So I got a pretty nice payout from that, it was like eight hundred bucks or something up front. That was on top of the other couple thousand dollars… maybe three thousand dollars I made.

So, I probably made one thousand in 2015. I probably made about three thousand in 2016.

In 2017, I made about three thousand and plus I made another eight hundred dollars or so from the exclusive libraries upfront fees.

2018 – The Big  Break!

Then, in 2018, I made around five thousand dollars and about three thousand of this was from stock music licensing and another two thousand was from “back end” royalties from the songs that I licensed that I’d sold the year before. So there are sort of rolling levels of payments. So you know the more songs you sell, the more opportunities you have to back in royalties, but those lag a long way.

And so now here we are in 2019, you know, I’ve made a couple of thousand dollars or so… so far this year and things are just chugging along. I’ve got some really exciting irons in the fire. I’m kind of trying to mix things up a bit to keep things fresh.

However,  I know that the journey into ten thousand dollars could have been WAY faster if somebody just pointed me in the direction of what to do.

I also think that I would have been there way faster if I didn’t have a good day job. That’s a big part of it: I kind of have the golden handcuffs where I have an enjoyable, rewarding, interesting job that I like and so I’m not desperately running away from it.

And so, even when I’m making music, I’m not doing it most of the time purely for profit. I’m doing it because it’s my time off and I enjoy making music. So, if I were like laser-focused on writing the most licensable types of songs, I think I would be making a lot more money at it because my songs would just be better suited for the industry. Instead, I kind of write the songs that I want to write and then tweak them so that they fit more in the mold of stock music licensing.

Please leave any comments down below with any questions you have.

From a Frustrated Producer in a Ragtag Bedroom Studio to Major Placements on TV Earning $1,000s!


My name is Evan, and I've been making music since around 3rd grade. I'm from San Diego, California, but I've lived in Washington, DC for the last 20 years.

After 3 grueling years of grad school, though I had put aside serious attempts at making music. I found myself spending my days doing work that was dreadfully uncreative, with a ton of student student loan debt.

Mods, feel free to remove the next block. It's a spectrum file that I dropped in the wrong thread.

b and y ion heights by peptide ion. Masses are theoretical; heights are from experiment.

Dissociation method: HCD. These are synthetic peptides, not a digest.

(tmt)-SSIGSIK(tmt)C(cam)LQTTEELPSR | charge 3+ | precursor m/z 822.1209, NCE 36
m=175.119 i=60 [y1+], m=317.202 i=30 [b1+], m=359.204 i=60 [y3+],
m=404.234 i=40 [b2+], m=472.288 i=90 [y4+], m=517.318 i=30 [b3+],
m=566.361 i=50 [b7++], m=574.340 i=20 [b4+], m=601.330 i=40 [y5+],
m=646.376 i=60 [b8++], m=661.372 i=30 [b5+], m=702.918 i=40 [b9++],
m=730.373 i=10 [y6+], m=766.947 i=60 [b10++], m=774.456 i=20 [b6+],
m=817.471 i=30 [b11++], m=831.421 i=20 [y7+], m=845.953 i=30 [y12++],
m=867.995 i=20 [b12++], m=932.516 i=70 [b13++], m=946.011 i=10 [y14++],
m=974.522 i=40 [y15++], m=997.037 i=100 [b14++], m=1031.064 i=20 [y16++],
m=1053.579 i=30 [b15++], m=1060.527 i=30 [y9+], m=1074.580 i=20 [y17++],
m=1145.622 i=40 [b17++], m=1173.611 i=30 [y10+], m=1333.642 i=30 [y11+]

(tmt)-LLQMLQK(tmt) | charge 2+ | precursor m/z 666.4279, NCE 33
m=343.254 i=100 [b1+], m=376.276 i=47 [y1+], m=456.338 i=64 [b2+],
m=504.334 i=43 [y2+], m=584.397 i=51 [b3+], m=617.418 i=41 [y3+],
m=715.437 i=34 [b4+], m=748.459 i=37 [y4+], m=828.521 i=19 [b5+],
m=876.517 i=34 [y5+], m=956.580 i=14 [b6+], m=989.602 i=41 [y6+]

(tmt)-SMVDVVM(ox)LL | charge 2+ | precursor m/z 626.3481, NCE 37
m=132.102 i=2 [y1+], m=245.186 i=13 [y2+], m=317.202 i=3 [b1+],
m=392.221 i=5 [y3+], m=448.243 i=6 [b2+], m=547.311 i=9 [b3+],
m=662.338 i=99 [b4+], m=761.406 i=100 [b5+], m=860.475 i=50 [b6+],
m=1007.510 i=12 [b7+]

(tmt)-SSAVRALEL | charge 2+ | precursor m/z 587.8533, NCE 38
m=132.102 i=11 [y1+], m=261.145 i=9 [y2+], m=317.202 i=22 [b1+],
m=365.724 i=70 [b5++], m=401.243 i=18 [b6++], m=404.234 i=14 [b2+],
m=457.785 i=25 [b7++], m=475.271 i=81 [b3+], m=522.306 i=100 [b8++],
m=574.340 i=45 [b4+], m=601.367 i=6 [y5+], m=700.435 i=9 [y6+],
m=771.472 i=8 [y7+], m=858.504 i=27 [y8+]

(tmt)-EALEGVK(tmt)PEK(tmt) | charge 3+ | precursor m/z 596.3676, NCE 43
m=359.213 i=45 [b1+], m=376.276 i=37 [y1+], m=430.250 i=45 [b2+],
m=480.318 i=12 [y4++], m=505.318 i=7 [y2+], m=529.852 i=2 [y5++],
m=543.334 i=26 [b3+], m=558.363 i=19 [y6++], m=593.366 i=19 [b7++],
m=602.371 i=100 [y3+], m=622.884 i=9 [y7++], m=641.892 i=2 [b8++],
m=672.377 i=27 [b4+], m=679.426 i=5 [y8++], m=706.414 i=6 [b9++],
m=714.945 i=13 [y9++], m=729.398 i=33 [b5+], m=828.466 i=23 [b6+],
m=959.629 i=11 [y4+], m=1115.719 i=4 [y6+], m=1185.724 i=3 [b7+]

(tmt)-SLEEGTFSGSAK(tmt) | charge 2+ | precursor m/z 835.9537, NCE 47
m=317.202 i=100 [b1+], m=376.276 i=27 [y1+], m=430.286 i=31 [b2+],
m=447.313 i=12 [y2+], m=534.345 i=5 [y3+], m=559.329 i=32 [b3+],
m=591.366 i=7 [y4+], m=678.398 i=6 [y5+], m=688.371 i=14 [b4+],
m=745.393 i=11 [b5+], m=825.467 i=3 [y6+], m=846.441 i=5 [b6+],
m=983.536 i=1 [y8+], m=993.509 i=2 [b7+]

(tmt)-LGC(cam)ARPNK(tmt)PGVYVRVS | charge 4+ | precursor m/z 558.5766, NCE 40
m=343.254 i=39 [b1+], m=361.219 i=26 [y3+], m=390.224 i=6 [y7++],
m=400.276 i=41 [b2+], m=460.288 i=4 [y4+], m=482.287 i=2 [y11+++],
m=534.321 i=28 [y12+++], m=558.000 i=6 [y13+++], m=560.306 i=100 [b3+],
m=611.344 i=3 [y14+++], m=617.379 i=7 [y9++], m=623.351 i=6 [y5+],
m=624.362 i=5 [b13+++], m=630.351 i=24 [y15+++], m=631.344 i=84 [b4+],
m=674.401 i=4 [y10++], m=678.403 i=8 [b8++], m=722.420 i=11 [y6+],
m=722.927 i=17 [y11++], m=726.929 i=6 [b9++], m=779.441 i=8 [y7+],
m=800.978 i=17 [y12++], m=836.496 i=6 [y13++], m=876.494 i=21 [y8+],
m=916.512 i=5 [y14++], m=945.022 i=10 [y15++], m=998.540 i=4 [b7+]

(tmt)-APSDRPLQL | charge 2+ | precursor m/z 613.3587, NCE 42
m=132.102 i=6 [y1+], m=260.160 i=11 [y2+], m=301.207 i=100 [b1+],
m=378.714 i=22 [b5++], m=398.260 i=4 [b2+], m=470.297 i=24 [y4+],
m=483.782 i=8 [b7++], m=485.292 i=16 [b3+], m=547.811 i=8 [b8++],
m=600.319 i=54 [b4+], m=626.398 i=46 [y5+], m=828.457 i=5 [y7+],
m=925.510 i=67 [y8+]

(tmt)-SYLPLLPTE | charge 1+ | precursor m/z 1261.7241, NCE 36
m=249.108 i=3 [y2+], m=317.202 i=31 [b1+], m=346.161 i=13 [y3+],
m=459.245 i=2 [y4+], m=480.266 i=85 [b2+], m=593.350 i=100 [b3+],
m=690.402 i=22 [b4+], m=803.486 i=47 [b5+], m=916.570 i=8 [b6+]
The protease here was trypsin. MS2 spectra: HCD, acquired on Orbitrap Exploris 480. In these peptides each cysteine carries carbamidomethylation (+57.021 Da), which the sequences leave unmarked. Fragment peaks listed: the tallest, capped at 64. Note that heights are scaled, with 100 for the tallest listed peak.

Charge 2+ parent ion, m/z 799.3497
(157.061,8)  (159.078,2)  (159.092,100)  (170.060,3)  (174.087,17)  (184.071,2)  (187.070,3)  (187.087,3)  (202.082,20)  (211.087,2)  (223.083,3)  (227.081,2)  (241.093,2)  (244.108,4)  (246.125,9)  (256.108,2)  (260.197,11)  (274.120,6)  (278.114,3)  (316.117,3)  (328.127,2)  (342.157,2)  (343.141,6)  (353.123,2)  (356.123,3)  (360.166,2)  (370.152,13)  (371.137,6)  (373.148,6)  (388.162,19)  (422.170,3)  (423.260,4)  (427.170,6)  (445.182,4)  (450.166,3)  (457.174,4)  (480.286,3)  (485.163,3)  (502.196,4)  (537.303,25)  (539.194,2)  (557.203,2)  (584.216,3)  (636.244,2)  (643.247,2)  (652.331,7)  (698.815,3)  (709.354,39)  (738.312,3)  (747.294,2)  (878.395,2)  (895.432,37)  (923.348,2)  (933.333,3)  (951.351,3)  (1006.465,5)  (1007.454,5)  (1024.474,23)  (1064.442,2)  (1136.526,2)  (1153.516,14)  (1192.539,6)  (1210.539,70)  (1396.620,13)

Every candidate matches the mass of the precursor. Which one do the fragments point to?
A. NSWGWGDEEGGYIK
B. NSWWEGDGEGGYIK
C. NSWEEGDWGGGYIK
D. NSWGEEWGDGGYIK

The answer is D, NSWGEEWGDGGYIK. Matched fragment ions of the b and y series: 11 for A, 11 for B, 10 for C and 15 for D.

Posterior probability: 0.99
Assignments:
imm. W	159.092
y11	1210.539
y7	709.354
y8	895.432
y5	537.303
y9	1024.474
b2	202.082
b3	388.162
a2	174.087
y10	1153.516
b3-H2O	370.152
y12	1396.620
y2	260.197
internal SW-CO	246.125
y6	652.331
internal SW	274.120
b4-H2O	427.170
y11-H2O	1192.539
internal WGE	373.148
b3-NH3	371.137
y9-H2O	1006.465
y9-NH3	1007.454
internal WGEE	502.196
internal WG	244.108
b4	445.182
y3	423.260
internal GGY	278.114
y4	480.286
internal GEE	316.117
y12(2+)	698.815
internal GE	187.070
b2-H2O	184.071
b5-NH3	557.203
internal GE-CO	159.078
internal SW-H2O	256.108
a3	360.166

Which made me feel like my favorite parts of myself were withering.
But I didn't know what to do about it.
Being in my early 30s with tons of student loan debt, in a world where there is "no money in music," I felt like my youthful dreams of trying to "make it big" were dead. Like my music would remain unheard in my head and hard drive. 
Frustrated by my inability to get my music heard, I started researching solutions.
Instead, I wanted to find a way where I could focus on making the music and let someone else deal with promoting it. 
I realized the music licensing was the perfect opportunity for a solo artist like me to get my music heard, without having to do any promotion. I just need to focus on improving what I could control - my songwriting and my production skills.

While I still have a full-time day job, I have created systems that have allowed me to produce dozens of songs a year in my spare time.

My songs have been on Netflix, TV shows like the 90 Day Fiance, an award-winning indie film, and NPR’s “All Thing Considered.” They've also been streamed millions of times.

In addition to being a music producer, I am passionate about teaching people how they can make professional-sounding music and earn money licensing it, all in their spare time.

Thousands of musicians, like yourself, have trusted me to guide their musical journey. My YouTube videos have been watched nearly a million times. And my story has been in Forbes, Side Hustle Nation, and the Side Hustle School.

You Can Achieve Your Musical Dreams Too - Attend the Free Music Licensing Workshop!